What Are the Signs of Low Oxygen Levels in the Elderly?
Generally, symptoms of low oxygen in adults are not age-specific and may include shortness of breath, rapid heart rate, rapid breathing, wheezing and coughing, according to MedicineNet. Seniors may sweat or experience weakness and mild confusion. Depending on the cause of low oxygen, the skin may also appear discolored, ranging from blue to red, notes WebMD.
Hypoxemia is a condition that develops when there is a shortage of oxygen in the bloodstream, and it may lead to hypoxia, low oxygen in cell tissues, states WebMD. Both conditions are potentially fatal because they deprive essential organs, such as the brain and liver, of the oxygen they need to function. Lung diseases, such as asthma, bronchitis and COPD, are common causes of low oxygen since the airways are suddenly narrowed or obstructed. People coping with anemia are at risk because they have a low red blood cell count, reducing the amount of oxygen carried through the bloodstream. Strong pain medications, heart disease and cyanide poisoning are also possible triggers.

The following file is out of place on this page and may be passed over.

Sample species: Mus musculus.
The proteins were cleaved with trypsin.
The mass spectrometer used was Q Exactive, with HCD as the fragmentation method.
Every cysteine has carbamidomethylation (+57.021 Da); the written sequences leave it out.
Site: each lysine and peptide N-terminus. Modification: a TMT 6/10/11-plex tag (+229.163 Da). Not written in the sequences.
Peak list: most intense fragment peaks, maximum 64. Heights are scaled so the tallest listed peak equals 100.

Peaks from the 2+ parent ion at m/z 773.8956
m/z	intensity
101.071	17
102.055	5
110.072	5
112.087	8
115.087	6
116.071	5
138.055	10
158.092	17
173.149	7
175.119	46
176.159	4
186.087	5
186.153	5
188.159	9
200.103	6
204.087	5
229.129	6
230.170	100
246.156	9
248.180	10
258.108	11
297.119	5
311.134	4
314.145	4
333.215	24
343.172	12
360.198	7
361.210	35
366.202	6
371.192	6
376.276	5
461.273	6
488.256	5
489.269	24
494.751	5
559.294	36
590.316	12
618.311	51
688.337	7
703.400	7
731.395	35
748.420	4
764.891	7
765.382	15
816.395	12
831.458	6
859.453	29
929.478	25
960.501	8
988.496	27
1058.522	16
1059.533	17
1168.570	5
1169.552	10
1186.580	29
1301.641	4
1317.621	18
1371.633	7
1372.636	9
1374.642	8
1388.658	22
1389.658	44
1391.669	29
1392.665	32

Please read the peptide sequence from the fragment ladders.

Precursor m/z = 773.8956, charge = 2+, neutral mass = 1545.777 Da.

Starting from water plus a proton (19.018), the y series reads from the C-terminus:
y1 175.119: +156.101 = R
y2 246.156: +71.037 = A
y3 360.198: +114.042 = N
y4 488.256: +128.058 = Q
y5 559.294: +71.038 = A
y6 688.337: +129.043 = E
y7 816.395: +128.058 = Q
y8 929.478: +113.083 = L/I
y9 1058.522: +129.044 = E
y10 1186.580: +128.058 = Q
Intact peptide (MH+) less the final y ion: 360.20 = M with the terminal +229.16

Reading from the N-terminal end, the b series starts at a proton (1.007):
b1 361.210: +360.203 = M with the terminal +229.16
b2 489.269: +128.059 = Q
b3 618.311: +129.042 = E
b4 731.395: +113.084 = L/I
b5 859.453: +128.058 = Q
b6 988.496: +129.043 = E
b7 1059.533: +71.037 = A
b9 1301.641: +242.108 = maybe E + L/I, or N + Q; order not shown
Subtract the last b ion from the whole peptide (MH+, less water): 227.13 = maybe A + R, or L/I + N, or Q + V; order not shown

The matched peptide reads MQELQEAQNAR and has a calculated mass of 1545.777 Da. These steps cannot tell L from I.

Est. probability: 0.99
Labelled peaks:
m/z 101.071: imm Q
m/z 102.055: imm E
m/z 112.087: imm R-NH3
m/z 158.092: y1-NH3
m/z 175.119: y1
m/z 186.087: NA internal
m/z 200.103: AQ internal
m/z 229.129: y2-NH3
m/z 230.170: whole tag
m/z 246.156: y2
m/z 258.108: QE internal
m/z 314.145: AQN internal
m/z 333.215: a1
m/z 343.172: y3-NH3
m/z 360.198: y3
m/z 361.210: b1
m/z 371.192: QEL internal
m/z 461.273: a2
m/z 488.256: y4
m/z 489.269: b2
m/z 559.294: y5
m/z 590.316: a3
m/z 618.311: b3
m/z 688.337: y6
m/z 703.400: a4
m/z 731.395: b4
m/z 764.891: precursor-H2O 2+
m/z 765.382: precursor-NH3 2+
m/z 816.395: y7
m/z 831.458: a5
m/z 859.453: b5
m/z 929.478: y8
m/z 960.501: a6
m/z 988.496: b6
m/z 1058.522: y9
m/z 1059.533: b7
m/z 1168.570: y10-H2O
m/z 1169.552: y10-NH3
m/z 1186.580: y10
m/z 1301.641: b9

Cerebral hypoxia is a serious complication that occurs when the brain is deprived of oxygen for too long, leading to impaired communication, confusion, coma or death, MedicineNet notes. Doctors typically identify 94 percent to 99 percent saturation as a healthy oxygen level, and patients need oxygen treatment at a level of 90 percent or lower. Depending on the patient’s needs, doctors treat the underlying health condition and deliver an external supply of oxygen to the body as quickly as possible using devices such as a nasal tube, mask or hyperbaric chamber.